Figure 2. Rhegmatogenous retinal detachment in an adult with myopia and prematurity. Color fundus photo shows development of a stretch hole after scleral buckling with pars plana vitrectomy (A). Fluorescein angiogram shows temporal late vascular leakage (B).

DISCUSSION

Adults with a history of ROP, independent of their prior need for treatment during infancy, are at higher risk of retinal detachment as adults. Often in cases where ROP has previously regressed, the hyaloid is more adherent, especially at the area between avascular and vascular retina. In patients with ROP, the location of the vitreous base may be displaced posteriorly, leading to more posterior retinal breaks.

Patients with a history of ROP are also more likely to have developed high myopia, which predisposes them to retinal detachment.4 The etiology of progression of myopia is unclear and may be a combination of factors including corneal steepening, decreased anterior chamber depth, increased lens thickness, and other developmental changes that may or may not be related to laser treatment.

Case 1 is illustrative of typical ROP treatment-related detachments in adulthood where the breaks localize to the border of the laser photocoagulation scars. The location of the break was quite posterior so it was difficult to get the buckle to support it directly; however, the buckle still served to release and support other more anterior traction. A vitrectomy is often necessary to address posterior pathology, but the vitreous may be difficult to remove in its entirety in this young group of patients and the buckle adds additional support to unrelieved traction.

In case 2, a history of prematurity was not obtained preoperatively and a buckle could have been useful. While this patient was older, the vitreoretinal interface was still quite abnormal and postoperative contraction led to a stretch hole which could potentially have been avoided had a buckle been added. Generally speaking, we have never regretted placing a buckle in these eyes, but we have certainly regretted not placing a buckle. In addition to using a buckle, we also prefer to use a long-acting gas and to conduct a thorough scleral-depressed vitreous shave.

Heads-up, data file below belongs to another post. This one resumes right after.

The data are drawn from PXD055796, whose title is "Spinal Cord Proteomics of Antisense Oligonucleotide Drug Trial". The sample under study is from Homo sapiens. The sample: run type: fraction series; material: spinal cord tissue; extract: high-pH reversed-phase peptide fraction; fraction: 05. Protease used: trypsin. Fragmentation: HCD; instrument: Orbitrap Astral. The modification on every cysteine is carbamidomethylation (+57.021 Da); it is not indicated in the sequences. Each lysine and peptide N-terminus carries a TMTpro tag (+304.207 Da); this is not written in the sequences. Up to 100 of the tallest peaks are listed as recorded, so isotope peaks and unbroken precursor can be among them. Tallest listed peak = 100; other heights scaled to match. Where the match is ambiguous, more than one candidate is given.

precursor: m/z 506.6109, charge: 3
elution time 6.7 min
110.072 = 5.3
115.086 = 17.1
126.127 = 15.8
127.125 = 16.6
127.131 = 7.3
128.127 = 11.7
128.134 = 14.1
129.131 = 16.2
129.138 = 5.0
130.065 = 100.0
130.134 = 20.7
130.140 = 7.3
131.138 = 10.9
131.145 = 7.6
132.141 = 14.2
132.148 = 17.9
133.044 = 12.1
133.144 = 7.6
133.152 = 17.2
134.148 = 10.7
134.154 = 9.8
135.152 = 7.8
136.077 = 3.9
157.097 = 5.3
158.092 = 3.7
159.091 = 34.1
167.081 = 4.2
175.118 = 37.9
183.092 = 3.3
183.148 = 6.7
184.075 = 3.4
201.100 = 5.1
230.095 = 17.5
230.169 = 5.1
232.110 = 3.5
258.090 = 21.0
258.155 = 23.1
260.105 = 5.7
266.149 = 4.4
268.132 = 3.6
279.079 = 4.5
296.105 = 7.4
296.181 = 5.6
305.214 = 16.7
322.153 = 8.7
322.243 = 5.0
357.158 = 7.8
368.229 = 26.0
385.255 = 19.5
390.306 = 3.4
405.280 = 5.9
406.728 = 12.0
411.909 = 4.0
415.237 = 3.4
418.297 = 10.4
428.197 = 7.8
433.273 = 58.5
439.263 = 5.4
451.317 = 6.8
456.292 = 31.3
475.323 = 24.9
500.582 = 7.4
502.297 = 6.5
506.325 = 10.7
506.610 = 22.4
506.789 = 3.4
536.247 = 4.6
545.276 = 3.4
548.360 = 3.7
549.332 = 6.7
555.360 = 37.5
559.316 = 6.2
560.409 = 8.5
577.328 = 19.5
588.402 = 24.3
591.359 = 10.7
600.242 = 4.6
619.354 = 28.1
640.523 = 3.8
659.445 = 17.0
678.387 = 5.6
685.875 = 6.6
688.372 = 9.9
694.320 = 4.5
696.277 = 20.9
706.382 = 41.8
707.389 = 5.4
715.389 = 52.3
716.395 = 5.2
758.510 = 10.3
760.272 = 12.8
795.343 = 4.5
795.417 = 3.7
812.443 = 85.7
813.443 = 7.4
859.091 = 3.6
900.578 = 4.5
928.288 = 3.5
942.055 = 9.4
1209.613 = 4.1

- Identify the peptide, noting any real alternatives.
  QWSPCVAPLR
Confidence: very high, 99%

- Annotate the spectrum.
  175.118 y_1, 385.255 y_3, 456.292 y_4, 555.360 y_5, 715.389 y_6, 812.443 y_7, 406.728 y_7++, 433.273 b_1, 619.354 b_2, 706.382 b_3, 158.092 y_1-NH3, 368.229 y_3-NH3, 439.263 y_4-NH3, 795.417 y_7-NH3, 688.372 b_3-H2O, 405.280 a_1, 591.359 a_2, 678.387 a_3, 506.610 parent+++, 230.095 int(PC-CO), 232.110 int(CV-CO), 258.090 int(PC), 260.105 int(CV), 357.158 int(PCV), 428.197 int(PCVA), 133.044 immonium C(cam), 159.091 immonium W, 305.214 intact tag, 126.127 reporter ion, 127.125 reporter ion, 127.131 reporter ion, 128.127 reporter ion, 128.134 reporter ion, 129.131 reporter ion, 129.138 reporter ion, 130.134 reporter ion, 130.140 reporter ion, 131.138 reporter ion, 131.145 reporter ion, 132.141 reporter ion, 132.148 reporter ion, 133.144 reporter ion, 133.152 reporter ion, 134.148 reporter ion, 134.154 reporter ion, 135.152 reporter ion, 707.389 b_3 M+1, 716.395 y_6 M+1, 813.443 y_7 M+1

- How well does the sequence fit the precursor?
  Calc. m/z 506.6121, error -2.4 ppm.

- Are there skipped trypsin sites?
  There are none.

Eliciting a history of prematurity prior to repair, if not clinically obvious, may enhance surgical outcomes. Subtle cases may be detected by recognizing avascular peripheral retinal, vascular straightening, or an abnormal vitreoretinal interface. When basic clinical examination is insufficient to obtain a diagnosis but offers some diagnostic clues, we recommend obtaining a widefield angiogram. Fluorescein angiograms for adult patients treated for ROP early in infancy may show a variety of vascular abnormalities including nonvascularized peripheral retina, leakage at this interface, hyperfluorescence of the foveal avascular zone, and arteriovenous shunting or vascular anastomoses.5,6

CONCLUSION

Patients who develop retinal detachment in adulthood with a history of prematurity present unique challenges to the vitreoretinal surgeon. Thorough preoperative clinical examination with adjunctive dye-based angiography may be useful in identifying peripheral pathology prior to surgery. Intraoperatively, we find combined scleral buckling with PPV, a thorough vitreous shave, and long-acting gas offer the best chance for anatomical success. RP

REFERENCES